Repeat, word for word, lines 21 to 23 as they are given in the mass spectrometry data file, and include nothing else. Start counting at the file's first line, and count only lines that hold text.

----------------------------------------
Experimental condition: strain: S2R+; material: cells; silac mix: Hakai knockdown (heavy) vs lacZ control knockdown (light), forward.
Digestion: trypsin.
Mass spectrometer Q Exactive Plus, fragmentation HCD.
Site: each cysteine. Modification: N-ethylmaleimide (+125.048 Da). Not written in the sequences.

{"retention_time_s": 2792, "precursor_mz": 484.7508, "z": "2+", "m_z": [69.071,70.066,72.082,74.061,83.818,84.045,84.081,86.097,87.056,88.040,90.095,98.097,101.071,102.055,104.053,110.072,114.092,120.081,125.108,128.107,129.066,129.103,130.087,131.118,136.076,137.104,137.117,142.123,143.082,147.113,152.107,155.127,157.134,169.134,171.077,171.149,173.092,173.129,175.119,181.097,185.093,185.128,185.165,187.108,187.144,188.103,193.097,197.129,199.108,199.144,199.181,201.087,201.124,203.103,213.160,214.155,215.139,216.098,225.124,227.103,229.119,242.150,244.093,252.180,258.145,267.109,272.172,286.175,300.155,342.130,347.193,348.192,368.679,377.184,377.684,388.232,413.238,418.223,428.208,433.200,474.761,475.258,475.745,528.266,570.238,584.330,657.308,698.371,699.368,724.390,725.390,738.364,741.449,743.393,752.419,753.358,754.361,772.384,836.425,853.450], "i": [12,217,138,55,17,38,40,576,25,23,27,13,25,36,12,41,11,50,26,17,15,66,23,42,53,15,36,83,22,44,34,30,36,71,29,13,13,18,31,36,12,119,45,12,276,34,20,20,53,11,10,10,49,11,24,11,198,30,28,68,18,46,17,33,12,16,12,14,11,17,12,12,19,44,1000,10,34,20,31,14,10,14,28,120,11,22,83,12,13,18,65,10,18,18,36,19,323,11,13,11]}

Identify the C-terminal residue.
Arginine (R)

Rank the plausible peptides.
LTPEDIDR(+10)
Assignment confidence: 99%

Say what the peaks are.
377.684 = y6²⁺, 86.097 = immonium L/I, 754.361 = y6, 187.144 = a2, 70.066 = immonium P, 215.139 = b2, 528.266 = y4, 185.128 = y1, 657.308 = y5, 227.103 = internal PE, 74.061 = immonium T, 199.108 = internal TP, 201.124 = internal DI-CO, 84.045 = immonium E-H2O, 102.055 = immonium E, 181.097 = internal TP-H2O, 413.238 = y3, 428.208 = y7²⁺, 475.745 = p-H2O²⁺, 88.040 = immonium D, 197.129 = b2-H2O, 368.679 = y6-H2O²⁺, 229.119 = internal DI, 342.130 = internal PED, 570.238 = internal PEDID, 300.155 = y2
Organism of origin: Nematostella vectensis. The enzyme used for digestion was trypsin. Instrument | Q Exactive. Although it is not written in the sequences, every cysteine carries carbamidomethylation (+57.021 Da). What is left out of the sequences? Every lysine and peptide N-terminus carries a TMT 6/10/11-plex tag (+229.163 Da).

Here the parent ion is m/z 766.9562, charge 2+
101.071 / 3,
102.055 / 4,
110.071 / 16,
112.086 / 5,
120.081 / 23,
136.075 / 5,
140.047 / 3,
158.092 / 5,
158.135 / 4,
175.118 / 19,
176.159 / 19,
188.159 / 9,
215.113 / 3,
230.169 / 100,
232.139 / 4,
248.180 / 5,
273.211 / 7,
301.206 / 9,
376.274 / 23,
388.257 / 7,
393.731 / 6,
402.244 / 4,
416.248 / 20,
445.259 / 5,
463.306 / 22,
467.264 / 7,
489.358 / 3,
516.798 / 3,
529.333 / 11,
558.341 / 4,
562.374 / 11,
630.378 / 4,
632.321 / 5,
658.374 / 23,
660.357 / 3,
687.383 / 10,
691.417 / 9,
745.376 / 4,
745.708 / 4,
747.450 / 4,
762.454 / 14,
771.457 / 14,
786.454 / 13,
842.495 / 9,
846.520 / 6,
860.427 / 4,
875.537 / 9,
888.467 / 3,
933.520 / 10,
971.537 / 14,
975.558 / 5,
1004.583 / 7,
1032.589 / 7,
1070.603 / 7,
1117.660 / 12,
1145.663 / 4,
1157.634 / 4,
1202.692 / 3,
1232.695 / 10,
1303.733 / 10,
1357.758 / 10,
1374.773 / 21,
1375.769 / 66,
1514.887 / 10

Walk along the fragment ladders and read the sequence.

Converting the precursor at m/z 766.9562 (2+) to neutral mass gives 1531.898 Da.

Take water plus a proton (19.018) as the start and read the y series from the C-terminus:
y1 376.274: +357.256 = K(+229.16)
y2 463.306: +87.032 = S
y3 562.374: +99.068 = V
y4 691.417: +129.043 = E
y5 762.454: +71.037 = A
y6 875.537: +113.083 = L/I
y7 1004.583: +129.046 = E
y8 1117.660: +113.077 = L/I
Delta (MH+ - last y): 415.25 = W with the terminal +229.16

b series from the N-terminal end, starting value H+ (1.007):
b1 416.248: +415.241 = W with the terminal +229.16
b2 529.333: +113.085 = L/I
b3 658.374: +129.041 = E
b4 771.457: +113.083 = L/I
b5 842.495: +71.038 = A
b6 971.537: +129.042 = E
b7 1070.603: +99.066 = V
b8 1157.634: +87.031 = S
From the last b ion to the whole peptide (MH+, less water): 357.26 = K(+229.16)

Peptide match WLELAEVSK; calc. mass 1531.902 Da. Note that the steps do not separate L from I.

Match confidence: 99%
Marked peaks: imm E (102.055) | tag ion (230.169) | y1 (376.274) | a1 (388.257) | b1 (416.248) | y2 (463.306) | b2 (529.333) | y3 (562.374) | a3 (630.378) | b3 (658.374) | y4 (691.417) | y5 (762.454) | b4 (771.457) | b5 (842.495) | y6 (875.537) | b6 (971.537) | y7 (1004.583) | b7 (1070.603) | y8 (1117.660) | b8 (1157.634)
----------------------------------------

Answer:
140.047 / 3,
158.092 / 5,
158.135 / 4,